Large Interconnected Data Belongs to a Database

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If your application is going to handle a large, persistent, interconnected set of data elements, don't hesitate to store it in a relational database. In the past RDBMSs used to be expensive, scarce, complex, and unwieldy beasts. This is no longer the case. Nowadays RDBMS systems are easy to find — it is likely that the system you're using has already one or two installed. Some very capable RDBMSs, like MySQL and PostgreSQL, are available as open source software, so cost of purchase is no longer an issue. Even better, so-called embedded database systems can be linked as libraries directly into your application, requiring almost no setup or management — two notable open source ones are SQLite and HSQLDB. These systems are extremely efficient.

If your application's data is larger than the system's RAM, an indexed RDBMS table will perform orders of magnitude faster than your library's map collection type, which will thrash virtual memory pages. Modern database offerings can easily grow with your needs. With proper care, you can scale up an embedded database to a larger database system when required. Later on you can switch from a free, open source offering to a better-supported or more powerful proprietary system.

Once you get the hang of SQL, writing database-centric applications is a joy. After you've stored your properly normalized data in the database it's easy to extract facts efficiently with a readable SQL query; there's no need to write any complex code. Similarly, a single SQL command can perform complex data changes. For one-off modifications, say a change in the way you organize your persistent data, you don't even need to write code: Just fire up the database's direct SQL interface. This same interface also allows you to experiment with queries, sidestepping a regular programming language's compile–edit cycle.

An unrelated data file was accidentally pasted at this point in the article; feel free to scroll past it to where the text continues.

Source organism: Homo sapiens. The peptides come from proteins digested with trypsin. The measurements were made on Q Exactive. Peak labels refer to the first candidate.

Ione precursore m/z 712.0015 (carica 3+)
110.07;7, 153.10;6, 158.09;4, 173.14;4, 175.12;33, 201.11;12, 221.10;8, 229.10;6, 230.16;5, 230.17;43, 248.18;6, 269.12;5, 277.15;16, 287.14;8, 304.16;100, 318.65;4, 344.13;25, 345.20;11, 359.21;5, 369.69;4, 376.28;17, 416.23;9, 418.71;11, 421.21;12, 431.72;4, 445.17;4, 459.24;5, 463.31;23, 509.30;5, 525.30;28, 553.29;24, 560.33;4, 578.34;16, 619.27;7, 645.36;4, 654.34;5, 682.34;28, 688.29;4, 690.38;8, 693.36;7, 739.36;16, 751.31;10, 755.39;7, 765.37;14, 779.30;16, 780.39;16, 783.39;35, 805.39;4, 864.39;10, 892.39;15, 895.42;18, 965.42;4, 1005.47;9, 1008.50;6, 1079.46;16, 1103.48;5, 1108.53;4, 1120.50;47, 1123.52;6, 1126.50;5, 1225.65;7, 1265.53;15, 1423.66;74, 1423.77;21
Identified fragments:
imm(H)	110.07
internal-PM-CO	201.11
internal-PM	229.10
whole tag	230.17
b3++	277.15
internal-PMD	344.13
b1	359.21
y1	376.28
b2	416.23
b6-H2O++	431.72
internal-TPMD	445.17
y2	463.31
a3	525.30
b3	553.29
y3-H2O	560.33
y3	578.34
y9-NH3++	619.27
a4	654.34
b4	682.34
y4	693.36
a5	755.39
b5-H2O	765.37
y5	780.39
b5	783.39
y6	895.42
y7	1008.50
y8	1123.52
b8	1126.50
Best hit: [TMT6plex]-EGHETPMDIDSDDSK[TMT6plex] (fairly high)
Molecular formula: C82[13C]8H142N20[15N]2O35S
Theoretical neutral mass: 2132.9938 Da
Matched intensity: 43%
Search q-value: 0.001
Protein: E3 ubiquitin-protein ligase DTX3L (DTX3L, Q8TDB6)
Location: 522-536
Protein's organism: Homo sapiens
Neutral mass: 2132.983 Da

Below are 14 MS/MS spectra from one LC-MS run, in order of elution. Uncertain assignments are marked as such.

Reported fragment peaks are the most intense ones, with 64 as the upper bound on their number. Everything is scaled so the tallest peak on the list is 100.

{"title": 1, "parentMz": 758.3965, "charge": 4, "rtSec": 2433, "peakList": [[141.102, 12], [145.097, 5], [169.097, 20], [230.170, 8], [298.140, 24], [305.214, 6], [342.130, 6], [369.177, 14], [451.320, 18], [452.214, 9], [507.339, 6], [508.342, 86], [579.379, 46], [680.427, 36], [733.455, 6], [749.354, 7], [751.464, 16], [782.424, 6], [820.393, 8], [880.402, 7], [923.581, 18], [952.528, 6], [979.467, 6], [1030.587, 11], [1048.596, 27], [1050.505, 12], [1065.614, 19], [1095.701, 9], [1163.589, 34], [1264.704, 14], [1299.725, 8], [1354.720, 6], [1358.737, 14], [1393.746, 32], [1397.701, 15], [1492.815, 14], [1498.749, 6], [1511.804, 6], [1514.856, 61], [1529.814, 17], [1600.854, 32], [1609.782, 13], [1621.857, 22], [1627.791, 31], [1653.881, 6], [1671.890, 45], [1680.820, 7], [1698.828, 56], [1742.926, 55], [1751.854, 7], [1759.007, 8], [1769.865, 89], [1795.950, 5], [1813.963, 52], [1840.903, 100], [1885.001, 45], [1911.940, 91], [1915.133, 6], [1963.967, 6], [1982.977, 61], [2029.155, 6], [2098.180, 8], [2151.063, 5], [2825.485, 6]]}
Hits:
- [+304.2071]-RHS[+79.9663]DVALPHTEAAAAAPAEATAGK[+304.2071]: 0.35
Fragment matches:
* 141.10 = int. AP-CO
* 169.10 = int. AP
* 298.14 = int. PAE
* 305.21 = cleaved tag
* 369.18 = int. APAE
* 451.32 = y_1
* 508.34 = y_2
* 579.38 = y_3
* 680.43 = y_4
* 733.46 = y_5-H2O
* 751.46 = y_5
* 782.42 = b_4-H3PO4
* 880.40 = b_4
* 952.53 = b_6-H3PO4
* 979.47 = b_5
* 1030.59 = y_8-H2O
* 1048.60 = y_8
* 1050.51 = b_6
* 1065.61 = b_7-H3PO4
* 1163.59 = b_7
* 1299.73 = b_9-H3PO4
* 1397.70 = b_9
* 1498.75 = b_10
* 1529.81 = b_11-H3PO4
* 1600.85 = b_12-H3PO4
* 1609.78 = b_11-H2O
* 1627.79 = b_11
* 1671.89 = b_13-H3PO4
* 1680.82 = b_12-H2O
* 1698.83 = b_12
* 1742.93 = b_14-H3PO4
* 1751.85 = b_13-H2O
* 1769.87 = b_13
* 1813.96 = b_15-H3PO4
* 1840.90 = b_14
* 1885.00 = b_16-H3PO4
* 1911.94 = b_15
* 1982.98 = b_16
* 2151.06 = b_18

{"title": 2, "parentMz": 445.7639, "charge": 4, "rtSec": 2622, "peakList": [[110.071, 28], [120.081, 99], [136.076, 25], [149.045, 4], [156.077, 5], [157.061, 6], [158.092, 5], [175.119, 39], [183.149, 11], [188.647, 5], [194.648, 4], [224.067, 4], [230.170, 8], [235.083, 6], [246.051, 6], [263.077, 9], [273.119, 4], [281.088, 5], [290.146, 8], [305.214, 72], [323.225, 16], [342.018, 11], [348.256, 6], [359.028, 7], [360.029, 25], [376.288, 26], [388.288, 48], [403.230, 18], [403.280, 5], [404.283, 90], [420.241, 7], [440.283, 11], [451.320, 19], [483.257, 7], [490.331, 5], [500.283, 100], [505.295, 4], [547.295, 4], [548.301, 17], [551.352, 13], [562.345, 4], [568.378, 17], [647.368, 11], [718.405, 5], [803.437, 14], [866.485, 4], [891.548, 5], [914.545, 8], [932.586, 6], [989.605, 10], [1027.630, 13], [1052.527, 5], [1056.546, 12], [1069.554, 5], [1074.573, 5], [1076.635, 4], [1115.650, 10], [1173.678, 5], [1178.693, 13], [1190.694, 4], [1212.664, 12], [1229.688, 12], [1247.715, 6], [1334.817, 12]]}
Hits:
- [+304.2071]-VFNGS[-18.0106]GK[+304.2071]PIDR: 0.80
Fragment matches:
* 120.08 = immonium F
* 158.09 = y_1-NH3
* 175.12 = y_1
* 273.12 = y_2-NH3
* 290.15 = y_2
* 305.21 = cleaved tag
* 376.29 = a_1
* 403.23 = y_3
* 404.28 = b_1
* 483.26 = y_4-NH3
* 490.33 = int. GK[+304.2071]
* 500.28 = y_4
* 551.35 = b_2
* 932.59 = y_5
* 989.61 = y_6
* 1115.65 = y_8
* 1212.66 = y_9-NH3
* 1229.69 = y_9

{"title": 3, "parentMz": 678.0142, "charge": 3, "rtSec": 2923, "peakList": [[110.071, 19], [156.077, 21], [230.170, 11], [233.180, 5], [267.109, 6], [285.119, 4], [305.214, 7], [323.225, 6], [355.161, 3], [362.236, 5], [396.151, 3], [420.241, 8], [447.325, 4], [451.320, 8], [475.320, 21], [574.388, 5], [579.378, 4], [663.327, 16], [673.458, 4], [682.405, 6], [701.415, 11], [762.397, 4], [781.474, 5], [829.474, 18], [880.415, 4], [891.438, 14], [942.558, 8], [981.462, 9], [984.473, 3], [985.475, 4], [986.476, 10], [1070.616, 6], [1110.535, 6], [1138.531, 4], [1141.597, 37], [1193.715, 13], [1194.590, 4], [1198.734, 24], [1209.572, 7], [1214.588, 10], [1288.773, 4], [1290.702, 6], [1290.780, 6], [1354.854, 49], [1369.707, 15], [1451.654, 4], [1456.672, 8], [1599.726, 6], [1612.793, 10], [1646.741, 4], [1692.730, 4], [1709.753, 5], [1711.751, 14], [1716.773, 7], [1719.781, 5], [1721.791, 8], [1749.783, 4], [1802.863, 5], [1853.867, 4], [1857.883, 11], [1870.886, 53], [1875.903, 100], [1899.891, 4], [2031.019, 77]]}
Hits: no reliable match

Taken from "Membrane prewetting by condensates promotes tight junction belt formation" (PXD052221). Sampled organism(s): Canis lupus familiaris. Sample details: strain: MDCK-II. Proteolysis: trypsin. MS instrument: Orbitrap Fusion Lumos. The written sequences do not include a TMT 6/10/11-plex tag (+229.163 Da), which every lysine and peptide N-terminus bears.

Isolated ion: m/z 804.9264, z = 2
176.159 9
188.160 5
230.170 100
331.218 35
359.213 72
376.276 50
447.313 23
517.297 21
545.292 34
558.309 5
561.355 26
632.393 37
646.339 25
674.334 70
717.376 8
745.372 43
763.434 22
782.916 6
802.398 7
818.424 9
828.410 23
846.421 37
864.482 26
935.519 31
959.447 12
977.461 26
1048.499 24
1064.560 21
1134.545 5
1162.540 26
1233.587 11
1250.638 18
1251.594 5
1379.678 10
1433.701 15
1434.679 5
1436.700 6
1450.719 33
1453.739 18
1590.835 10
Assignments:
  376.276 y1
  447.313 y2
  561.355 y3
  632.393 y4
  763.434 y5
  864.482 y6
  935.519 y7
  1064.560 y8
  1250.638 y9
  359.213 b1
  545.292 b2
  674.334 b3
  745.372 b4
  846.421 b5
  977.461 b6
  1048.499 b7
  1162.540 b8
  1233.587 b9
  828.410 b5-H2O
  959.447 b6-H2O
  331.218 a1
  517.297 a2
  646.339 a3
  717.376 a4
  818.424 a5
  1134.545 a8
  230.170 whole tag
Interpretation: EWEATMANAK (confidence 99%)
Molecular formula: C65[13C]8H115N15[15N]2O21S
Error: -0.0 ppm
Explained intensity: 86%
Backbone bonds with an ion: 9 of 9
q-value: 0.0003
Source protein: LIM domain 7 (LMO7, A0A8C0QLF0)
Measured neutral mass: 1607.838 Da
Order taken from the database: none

Another advantage of basing your code around an RDBMS involves the handling of relationships between your data elements. You can describe consistency constraints on your data in a declarative way, avoiding the risk of the dangling pointers you get if you forget to update your data in an edge case. For example, you can specify that if a user is deleted then the messages sent by that user should be removed as well.

You can also create efficient links between the entities stored in the database anytime you want, simply by creating an index. There is no need to perform expensive and extensive refactorings of class fields. In addition, coding around a database allows multiple applications to access your data in a safe way. This makes it easy to upgrade your application for concurrent use and also to code each part of your application using the most appropriate language and platform. For instance, you could write the XML back-end of a web-based application in Java, some auditing scripts in Ruby, and a visualization interface in Processing.

Finally, keep in mind that the RDBMS will sweat hard to optimize your SQL commands, allowing you to concentrate on your application's functionality rather than on algorithmic tuning. Advanced database systems will even take advantage of multicore processors behind your back. And, as technology improves, so will your application's performance.

By Diomidis Spinellis

This work is licensed under a Creative Commons Attribution 3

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